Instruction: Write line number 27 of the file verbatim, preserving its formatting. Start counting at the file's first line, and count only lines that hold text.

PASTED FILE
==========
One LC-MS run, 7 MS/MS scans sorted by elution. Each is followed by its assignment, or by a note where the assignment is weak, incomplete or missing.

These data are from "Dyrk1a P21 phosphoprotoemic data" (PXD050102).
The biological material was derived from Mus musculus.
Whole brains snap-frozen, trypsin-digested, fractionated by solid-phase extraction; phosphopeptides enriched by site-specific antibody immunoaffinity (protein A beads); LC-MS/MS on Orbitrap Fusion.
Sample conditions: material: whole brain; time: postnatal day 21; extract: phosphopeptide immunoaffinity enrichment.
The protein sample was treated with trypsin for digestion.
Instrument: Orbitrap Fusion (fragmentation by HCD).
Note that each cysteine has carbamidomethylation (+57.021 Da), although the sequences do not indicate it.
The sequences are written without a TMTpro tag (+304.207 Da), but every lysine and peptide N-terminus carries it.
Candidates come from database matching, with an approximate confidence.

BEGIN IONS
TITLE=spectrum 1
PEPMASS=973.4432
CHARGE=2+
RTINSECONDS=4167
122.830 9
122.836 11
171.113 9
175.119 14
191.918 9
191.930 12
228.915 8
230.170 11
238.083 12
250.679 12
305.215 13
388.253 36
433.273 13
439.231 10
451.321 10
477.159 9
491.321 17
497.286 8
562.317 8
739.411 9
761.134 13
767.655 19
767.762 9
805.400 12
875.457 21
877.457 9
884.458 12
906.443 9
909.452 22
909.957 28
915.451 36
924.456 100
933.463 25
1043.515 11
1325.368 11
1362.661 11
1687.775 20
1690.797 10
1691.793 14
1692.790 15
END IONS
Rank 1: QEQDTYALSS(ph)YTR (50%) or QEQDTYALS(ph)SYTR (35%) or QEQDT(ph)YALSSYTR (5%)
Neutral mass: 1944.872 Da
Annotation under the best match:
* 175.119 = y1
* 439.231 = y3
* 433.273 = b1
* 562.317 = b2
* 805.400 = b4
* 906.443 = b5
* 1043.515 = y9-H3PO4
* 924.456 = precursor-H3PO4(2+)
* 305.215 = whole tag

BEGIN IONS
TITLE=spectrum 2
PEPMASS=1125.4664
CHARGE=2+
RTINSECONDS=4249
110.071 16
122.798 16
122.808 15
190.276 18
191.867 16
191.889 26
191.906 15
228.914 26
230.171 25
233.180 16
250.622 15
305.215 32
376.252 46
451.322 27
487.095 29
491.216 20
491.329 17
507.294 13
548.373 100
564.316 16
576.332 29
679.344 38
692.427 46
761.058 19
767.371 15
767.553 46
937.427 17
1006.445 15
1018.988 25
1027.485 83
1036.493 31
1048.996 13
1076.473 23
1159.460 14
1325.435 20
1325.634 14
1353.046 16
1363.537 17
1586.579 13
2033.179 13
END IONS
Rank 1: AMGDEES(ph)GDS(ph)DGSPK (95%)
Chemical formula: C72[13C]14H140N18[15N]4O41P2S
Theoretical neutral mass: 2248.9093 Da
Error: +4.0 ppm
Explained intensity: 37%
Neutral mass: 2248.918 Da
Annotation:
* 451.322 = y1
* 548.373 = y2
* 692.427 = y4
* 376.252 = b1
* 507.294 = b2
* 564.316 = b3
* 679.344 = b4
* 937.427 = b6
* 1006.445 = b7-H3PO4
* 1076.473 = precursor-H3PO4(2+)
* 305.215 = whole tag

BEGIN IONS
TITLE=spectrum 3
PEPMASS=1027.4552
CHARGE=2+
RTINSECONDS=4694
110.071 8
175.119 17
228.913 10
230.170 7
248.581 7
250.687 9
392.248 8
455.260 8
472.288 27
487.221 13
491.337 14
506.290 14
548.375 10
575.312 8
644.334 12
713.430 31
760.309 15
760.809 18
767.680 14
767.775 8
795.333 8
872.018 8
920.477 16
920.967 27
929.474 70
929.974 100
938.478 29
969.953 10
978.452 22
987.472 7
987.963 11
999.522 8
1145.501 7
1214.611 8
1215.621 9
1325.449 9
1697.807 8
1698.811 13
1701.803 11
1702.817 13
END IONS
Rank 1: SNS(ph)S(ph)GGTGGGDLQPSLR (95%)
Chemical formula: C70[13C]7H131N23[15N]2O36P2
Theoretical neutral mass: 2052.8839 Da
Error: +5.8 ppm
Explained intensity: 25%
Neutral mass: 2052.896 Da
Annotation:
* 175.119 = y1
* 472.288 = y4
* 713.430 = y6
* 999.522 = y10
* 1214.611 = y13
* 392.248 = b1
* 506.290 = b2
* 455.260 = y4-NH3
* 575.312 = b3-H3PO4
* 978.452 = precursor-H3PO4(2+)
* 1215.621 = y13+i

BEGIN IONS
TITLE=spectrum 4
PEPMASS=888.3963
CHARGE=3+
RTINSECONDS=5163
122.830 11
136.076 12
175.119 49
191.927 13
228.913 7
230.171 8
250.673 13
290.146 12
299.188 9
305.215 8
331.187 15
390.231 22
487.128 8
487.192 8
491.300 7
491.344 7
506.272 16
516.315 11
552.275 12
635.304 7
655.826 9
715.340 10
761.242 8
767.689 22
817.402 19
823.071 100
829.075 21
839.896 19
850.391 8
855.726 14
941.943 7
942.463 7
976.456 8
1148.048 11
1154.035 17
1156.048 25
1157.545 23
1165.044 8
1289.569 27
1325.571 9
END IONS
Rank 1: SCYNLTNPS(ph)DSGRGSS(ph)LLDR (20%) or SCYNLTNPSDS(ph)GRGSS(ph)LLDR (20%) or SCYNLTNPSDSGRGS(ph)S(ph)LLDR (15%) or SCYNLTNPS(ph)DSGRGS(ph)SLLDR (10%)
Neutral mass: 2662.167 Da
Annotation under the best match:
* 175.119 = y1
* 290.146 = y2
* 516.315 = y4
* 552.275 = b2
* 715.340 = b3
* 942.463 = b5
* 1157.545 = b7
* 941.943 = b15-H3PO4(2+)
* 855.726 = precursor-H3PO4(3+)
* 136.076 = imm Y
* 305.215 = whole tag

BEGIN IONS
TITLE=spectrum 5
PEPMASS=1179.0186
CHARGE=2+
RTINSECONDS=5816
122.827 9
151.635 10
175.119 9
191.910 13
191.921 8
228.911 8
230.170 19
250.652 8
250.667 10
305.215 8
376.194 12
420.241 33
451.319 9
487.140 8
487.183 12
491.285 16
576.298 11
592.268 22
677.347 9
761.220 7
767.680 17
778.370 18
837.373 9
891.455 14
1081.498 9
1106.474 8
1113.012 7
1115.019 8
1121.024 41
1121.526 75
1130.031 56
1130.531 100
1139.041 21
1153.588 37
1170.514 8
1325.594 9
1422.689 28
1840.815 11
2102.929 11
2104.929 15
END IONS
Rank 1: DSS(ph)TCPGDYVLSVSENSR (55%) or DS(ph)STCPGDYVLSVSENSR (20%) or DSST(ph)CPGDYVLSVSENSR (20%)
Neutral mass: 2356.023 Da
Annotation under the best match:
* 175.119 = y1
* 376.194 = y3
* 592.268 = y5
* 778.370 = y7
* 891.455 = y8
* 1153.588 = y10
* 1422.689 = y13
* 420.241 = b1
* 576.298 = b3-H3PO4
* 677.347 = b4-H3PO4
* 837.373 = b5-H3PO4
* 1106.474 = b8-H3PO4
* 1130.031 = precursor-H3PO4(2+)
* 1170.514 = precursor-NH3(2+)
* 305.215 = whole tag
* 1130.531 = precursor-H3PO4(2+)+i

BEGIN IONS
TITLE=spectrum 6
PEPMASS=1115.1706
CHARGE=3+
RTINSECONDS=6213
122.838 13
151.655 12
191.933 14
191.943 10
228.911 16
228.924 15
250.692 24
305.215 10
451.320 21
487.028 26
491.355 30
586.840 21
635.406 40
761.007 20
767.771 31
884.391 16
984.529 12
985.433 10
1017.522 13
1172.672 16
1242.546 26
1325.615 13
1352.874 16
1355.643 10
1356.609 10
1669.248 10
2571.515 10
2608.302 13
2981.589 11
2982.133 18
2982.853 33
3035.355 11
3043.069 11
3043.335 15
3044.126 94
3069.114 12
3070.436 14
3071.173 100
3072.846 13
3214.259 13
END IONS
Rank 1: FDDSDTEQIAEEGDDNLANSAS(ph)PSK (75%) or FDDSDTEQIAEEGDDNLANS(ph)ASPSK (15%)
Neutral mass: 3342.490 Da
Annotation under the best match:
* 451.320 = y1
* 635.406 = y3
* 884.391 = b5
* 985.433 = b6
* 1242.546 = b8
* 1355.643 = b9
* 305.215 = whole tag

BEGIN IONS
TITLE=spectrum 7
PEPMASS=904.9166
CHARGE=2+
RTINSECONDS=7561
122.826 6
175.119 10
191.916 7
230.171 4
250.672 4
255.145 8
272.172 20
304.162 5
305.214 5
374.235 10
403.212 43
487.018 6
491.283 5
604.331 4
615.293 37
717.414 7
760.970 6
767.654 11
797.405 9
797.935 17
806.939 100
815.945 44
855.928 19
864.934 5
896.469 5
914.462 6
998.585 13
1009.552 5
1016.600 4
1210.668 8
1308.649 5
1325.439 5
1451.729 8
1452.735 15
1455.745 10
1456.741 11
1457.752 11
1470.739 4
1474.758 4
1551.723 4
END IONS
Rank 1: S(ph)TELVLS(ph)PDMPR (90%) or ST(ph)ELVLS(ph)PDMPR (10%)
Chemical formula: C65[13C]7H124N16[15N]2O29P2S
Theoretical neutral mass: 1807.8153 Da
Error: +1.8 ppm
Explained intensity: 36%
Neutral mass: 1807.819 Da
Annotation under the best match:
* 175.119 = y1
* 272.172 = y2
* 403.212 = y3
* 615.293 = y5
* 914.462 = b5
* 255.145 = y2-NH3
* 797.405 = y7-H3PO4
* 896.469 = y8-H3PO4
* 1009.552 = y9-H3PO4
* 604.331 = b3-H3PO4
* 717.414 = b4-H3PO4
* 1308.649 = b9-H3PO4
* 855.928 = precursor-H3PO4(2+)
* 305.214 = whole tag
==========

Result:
388.253 36